other love than this absolute benevolence. But I would express what appears to me to be the truth on this subject, in the following particulars.
The first object of a virtuous benevolence is Being, simply considered: and if Being, simply considered, be its object, then Being in general is its object; and the thing it has an ultimate propensity to, is the highest good of Being in general
. And it will seek the good of every individual Being unless it be conceived as not consistent with the highest good of Being in general. In which case the good of a particular Being, or some Beings, may be given up for the sake of the highest good of Being in general. And particularly if there be any Being that is looked upon as statedly and irreclaimably opposite and an enemy to Being in general, then consent and adherence to Being in general will induce the truly virtuous heart to forsake that Being, and to oppose it.
And further, if Being, simply considered, be the first object of a truly virtuous benevolence, then that Being who has most of Being, or has the greatest share of existence, other things being equal, so far as such a Being is exhibited to our faculties or set in our view, will have the greatest share of the propensity and benevolent affection of the heart. I say, other things being equal, especially because there is a secondary object of virtuous benevolence, that I shall take notice of presently. Which is one thing that must be considered as the ground or motive to a purely virtuous benevolence. Pure benevolence in its first exercise is nothing else but Being's uniting consent, or propensity to Being; appearing true and pure by its extending to Being in general, and inclining to the general highest good, and to each Being, whose welfare is consistent with the highest general good, in proportion to the degree of existence 7 understood, other things being equal.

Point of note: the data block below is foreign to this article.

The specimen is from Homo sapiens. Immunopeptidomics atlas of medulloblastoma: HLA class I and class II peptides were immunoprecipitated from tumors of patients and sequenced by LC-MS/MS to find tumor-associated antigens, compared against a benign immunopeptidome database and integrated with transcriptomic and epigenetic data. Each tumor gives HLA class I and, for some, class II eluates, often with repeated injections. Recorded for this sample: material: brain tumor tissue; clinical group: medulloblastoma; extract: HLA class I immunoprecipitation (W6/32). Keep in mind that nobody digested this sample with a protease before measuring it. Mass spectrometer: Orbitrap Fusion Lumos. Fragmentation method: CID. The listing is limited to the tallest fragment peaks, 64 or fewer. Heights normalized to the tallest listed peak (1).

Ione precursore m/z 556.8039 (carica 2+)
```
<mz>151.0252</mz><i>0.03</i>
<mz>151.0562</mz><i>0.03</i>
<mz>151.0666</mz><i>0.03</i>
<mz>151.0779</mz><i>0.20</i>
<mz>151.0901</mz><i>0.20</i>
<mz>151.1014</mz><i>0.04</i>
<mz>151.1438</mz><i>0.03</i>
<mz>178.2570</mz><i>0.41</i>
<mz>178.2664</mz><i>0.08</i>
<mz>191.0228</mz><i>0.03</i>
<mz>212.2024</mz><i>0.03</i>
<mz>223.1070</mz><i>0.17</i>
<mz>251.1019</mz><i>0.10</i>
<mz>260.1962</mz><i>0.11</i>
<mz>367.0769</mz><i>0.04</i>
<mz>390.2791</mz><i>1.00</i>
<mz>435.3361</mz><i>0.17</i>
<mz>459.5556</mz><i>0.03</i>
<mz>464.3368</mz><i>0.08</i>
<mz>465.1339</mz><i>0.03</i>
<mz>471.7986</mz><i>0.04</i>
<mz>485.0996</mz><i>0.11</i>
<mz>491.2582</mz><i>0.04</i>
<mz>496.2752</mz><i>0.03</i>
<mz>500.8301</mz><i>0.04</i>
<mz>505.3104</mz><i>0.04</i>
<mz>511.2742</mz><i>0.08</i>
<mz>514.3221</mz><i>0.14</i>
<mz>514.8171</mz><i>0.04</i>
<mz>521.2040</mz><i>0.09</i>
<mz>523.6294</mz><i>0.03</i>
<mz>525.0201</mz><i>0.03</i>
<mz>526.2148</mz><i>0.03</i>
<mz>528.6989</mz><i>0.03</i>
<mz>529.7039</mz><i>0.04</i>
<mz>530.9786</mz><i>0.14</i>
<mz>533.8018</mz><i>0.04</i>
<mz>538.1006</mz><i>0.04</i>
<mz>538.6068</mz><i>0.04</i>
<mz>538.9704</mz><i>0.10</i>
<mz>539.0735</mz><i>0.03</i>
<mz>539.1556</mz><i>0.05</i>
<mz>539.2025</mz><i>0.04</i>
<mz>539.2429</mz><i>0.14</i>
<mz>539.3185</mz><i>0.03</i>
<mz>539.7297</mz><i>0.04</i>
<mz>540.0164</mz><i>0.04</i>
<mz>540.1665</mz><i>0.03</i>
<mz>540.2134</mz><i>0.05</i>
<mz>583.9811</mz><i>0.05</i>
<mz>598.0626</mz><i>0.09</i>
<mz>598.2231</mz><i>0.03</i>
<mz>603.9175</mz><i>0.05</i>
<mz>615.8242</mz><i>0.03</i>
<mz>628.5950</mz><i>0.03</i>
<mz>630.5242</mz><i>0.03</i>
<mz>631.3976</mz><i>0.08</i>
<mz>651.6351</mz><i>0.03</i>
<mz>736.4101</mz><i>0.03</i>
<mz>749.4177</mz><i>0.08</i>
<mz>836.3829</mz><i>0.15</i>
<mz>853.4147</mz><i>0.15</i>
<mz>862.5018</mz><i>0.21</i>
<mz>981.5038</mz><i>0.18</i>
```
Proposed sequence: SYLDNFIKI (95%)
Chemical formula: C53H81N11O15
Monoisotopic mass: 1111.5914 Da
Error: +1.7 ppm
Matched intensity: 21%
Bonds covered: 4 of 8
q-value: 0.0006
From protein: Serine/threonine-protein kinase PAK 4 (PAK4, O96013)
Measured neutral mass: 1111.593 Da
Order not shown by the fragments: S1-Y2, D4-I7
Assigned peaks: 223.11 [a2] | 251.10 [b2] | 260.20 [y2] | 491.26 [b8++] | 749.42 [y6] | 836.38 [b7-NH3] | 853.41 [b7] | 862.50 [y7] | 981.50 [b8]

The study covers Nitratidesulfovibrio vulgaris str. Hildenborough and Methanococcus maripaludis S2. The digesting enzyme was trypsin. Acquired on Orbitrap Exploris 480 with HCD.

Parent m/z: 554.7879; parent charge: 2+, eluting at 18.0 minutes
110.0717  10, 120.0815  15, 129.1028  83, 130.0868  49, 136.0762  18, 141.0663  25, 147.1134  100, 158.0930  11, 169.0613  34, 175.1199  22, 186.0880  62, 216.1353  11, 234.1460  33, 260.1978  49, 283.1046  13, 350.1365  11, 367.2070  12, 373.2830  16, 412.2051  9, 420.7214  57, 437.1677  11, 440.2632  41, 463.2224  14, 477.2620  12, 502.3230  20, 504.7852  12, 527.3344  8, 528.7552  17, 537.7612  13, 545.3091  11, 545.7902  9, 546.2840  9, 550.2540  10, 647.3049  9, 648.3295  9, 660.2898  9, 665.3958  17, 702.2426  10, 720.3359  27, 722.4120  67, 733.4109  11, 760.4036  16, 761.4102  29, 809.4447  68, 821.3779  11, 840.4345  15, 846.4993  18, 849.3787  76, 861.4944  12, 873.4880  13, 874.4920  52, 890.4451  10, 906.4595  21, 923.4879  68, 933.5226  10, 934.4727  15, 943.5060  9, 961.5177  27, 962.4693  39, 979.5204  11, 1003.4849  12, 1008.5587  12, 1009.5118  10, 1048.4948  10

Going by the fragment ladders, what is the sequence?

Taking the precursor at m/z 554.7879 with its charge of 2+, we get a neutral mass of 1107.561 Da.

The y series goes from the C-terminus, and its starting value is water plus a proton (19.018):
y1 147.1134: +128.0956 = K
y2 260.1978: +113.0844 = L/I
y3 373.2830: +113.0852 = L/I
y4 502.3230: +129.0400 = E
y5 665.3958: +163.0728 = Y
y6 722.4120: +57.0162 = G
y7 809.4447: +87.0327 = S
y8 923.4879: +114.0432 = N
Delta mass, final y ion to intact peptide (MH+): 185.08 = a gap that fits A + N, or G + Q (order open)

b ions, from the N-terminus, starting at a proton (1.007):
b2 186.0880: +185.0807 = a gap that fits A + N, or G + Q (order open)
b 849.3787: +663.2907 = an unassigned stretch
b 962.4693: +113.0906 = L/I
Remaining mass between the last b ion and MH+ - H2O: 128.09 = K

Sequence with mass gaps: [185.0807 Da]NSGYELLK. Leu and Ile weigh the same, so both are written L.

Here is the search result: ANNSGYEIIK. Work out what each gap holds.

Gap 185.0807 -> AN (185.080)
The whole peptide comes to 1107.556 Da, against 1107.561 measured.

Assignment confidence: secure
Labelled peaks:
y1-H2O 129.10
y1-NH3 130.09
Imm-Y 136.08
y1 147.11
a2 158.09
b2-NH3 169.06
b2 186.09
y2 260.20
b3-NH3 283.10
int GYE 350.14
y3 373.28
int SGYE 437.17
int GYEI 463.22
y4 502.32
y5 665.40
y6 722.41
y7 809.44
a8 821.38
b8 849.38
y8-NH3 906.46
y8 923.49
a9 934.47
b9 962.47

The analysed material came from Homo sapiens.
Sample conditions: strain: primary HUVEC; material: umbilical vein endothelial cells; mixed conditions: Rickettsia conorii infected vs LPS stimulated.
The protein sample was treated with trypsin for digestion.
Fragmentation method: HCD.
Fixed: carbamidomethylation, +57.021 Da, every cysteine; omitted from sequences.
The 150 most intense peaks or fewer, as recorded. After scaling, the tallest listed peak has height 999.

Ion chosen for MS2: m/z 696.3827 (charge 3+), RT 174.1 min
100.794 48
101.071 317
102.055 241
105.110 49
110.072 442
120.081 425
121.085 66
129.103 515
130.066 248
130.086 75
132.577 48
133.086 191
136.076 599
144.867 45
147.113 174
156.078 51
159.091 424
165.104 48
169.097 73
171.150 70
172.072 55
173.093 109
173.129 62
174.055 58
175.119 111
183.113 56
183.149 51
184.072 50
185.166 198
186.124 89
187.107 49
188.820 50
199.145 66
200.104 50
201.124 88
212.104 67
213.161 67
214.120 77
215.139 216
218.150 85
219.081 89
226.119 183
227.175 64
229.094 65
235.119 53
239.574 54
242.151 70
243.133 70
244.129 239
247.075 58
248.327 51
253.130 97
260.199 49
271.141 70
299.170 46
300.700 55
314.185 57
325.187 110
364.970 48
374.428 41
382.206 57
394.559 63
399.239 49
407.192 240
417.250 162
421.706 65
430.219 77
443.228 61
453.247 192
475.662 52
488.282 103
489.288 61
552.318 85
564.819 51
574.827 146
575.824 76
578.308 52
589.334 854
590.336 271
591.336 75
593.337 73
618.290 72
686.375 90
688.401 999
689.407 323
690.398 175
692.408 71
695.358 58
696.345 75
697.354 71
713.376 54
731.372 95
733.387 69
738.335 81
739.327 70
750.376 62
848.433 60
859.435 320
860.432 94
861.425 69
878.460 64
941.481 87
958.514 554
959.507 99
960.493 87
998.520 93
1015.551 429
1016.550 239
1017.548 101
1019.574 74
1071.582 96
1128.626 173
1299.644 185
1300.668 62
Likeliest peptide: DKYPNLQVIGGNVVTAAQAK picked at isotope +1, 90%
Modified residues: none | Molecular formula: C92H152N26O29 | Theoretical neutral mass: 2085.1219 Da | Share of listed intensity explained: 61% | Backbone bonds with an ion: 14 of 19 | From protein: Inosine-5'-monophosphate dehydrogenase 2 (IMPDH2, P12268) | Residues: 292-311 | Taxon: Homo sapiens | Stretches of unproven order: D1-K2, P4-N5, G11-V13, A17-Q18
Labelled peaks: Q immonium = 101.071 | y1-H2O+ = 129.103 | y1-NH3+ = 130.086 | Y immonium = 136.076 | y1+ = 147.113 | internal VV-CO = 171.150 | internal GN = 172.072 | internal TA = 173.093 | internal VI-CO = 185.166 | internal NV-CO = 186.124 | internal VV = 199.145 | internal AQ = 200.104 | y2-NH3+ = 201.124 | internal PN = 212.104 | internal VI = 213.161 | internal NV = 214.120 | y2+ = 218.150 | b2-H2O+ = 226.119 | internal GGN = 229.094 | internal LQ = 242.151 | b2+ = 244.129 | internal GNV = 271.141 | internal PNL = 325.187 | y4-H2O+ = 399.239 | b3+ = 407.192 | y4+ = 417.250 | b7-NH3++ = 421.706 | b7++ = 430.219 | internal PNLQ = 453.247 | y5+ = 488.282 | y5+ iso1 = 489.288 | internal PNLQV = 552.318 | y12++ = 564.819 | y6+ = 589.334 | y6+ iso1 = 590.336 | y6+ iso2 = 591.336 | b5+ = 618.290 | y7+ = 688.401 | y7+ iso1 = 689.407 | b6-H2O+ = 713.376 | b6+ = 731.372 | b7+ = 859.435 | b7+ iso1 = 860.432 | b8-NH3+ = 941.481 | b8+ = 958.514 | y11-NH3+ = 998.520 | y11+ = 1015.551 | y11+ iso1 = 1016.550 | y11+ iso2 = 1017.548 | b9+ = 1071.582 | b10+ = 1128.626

The second object of a virtuous propensity of heart is benevolent Being. A secondary ground of pure benevolence is virtuous benevolence itself in its object. When any one under the influence of general benevolence, sees another Being possessed of the like general benevolence, this attaches his heart to him, and draws forth greater love to him, than merely his having existence: because so far as the Being beloved has love to Being in general, so far his 7. “ * * * one Being may have more degree than another; or a greater caexistence than another, as he may be pacity and power, greater understandgreater than another. That which is ing, every faculty and every positive great, has more existence, and is further quality in a higher degree. An archangel from nothing, than that which is little. must be supposed to have more existOne Being may have every thing posi- ence, and to be every way further retive belonging to it, or every thing moved from nonentity, than a worm or a which goes to its positive existence flea" (Edwards' note]. (in opposition to defect) in a higher